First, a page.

New “exascale” supercomputer can run incorrect climate models even faster

Exascale system expected to be world’s most powerful computer for science and innovation.

OAK RIDGE, TN – The U.S. Department of Energy today announced a contract with Cray Inc. to build the Frontier supercomputer at Oak Ridge National Laboratory, which is anticipated to debut in 2021 as the world’s most powerful computer with a performance of greater than 1.5 exaflops.

Frontier supercomputer. Photo provided by Penske Media Corporation

Scheduled for delivery in 2021, Frontier will accelerate innovation in science and technology and maintain U.S. leadership in high-performance computing and artificial intelligence. The total contract award is valued at more than $600 million for the system and technology development.  The system will be based on Cray’s new Shasta architecture and Slingshot interconnect and will feature high-performance AMD EPYC CPU and AMD Radeon Instinct GPU technology.

“Frontier’s record-breaking performance will ensure our country’s ability to lead the world in science that improves the lives and economic prosperity of all Americans and the entire world,” said U.S. Secretary of Energy Rick Perry. “Frontier will accelerate innovation in AI by giving American researchers world-class data and computing resources to ensure the next great inventions are made in the United States.”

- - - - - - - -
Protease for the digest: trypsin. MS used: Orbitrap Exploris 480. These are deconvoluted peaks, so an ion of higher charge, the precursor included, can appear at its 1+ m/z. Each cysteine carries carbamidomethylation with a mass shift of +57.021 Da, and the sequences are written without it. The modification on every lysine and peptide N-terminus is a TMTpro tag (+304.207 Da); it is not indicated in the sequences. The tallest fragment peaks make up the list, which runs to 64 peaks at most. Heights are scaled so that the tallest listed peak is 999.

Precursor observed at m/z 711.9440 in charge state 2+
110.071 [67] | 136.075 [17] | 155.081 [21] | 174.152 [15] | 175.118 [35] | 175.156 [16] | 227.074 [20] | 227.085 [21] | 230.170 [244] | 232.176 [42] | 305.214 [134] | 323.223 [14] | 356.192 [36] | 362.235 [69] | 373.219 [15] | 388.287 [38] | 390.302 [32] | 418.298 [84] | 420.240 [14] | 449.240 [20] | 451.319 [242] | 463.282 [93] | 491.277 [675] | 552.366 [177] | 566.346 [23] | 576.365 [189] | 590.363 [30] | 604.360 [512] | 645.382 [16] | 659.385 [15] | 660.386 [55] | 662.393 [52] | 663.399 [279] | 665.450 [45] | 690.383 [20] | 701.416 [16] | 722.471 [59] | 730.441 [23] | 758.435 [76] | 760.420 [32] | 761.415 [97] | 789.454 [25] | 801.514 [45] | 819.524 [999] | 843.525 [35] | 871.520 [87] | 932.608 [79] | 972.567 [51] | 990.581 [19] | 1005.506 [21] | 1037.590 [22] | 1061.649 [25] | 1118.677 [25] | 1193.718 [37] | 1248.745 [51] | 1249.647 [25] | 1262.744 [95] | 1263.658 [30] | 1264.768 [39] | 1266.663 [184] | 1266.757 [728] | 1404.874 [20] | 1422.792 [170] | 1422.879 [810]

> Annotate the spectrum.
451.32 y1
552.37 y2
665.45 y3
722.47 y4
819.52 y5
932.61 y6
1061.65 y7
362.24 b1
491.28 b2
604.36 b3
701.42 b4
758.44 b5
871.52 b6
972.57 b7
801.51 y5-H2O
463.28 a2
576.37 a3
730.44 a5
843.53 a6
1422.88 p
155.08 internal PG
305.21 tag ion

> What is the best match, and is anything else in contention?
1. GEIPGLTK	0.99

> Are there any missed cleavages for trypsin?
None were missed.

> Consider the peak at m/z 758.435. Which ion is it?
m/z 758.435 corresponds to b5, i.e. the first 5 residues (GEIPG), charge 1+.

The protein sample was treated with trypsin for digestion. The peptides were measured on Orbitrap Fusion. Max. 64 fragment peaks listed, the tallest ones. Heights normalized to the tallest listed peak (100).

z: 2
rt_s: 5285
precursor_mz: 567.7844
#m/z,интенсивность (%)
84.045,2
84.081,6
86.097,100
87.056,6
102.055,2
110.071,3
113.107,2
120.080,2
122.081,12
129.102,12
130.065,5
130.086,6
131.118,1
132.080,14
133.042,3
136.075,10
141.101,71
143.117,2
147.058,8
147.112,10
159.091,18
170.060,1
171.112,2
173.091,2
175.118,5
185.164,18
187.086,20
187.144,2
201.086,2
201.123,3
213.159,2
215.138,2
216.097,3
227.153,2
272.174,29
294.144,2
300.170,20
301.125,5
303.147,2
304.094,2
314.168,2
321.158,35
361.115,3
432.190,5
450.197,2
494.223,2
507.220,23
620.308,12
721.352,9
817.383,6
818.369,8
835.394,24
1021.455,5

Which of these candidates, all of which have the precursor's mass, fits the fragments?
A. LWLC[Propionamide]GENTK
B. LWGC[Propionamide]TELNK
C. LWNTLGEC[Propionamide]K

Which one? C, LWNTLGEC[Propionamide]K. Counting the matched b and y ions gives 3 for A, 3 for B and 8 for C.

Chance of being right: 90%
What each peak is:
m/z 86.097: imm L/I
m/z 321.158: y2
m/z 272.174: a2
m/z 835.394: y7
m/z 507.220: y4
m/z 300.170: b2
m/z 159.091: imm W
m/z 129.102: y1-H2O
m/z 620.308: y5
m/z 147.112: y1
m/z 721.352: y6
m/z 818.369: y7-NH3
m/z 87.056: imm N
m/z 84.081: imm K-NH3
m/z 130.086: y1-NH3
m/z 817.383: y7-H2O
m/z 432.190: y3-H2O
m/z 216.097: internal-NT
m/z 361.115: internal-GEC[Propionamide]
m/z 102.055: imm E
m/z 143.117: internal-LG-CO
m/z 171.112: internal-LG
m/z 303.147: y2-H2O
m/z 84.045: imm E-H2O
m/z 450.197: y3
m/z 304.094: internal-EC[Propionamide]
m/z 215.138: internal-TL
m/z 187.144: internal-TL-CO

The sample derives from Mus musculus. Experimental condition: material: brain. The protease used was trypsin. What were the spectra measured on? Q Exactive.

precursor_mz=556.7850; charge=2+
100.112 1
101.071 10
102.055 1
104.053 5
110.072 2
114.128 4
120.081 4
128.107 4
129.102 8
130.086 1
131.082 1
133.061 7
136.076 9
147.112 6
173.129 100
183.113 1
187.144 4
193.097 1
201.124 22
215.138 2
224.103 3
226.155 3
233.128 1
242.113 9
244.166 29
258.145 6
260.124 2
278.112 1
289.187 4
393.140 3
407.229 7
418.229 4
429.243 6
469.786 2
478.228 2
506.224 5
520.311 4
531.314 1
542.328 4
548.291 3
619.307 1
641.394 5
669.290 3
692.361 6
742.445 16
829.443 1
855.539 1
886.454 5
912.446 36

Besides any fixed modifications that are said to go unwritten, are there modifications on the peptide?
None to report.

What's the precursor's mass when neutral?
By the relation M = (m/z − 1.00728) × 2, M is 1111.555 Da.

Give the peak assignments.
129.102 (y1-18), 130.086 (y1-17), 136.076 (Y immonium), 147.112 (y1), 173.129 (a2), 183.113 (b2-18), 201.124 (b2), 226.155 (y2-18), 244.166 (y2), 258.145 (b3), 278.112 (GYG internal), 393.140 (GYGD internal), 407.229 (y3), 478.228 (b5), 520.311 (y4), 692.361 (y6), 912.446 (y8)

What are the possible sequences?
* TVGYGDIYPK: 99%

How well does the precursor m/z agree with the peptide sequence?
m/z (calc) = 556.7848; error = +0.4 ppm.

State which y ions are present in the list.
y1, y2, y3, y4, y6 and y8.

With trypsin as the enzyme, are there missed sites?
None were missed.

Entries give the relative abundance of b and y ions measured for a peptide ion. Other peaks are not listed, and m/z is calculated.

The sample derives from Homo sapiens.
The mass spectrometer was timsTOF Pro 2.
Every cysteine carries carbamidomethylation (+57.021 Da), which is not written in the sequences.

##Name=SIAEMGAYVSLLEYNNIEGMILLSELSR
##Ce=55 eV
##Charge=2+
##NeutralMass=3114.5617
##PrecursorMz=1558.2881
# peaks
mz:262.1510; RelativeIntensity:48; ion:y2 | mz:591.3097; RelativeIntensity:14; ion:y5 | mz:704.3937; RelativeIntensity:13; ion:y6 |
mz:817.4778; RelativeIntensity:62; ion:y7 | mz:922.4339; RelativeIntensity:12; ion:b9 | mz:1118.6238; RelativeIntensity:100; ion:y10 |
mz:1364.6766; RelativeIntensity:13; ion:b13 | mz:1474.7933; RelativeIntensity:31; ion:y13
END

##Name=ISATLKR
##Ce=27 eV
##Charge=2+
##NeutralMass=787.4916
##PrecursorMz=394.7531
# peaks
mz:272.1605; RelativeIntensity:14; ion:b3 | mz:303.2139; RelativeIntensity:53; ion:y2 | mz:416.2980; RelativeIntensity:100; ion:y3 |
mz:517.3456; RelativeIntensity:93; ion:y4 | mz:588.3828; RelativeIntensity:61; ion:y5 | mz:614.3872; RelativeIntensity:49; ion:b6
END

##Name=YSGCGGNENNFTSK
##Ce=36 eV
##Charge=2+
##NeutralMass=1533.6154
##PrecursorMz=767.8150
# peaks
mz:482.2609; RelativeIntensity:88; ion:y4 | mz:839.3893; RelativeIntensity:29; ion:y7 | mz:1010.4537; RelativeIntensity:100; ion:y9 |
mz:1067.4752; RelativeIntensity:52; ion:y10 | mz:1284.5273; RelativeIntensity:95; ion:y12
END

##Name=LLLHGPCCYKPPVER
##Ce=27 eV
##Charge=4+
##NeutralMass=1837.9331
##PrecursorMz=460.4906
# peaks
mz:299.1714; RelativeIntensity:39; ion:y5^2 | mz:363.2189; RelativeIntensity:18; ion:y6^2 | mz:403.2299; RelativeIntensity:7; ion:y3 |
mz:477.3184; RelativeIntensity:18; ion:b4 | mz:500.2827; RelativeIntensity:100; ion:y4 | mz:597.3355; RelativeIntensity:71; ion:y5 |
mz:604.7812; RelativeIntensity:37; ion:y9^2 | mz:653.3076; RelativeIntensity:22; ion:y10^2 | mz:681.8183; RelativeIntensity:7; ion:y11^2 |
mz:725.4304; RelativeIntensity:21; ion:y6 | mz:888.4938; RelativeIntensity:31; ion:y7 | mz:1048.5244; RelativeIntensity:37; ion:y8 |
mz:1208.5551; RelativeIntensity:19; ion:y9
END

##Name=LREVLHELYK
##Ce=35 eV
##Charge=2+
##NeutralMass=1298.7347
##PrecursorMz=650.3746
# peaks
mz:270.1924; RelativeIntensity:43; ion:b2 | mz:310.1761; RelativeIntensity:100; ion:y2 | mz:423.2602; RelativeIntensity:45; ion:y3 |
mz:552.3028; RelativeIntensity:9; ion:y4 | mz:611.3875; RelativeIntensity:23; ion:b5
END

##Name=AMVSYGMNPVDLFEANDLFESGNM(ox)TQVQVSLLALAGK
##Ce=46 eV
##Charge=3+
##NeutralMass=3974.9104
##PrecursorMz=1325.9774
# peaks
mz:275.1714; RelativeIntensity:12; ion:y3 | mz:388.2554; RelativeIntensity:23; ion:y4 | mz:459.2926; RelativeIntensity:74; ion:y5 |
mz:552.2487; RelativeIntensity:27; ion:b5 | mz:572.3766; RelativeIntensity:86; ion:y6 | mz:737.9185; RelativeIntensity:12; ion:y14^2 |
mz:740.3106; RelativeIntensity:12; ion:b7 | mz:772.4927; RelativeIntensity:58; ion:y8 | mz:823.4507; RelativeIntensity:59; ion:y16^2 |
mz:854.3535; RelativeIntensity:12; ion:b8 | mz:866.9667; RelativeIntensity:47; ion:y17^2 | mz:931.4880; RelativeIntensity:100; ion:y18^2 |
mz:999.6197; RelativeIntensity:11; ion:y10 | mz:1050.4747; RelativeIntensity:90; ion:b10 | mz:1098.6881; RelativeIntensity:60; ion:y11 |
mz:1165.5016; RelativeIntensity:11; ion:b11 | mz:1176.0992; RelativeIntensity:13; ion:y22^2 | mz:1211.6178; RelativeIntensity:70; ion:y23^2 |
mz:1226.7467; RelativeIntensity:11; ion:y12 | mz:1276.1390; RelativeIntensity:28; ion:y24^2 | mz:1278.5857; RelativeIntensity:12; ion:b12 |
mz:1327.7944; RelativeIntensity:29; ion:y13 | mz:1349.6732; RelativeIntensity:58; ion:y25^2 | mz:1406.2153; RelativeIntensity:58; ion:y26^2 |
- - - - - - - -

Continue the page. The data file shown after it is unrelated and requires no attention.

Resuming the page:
By solving calculations up to 50 times faster than today’s top supercomputers —exceeding a quintillion, or 1018, calculations per second—Frontier will enable researchers to deliver breakthroughs in scientific discovery, energy assurance, economic competitiveness, and national security. As a second-generation AI system – following the world-leading Summit system deployed at ORNL in 2018 – Frontier will provide new capabilities for deep learning, machine learning and data analytics for applications ranging from manufacturing to human health.

Since 2005, Oak Ridge National Laboratory has deployed Jaguar, Titan, and Summit, each the world’s fastest computer in its time. The combination of traditional processors with graphics processing units to accelerate the performance of leadership-class scientific supercomputers is an approach pioneered by ORNL and its partners and successfully demonstrated through ORNL’s No.1 ranked Titan and Summit supercomputers. 

“ORNL’s vision is to sustain the nation’s preeminence in science and technology by developing and deploying leadership computing for research and innovation at an unprecedented scale,” said ORNL Director Thomas Zacharia. “Frontier follows the well-established computing path charted by ORNL and its partners that will provide the research community with an exascale system ready for science on day one.”

Researchers with DOE’s Exascale Computing Project are developing exascale scientific applications today on ORNL’s 200-petaflop Summit system and will seamlessly transition their scientific applications to Frontier in 2021.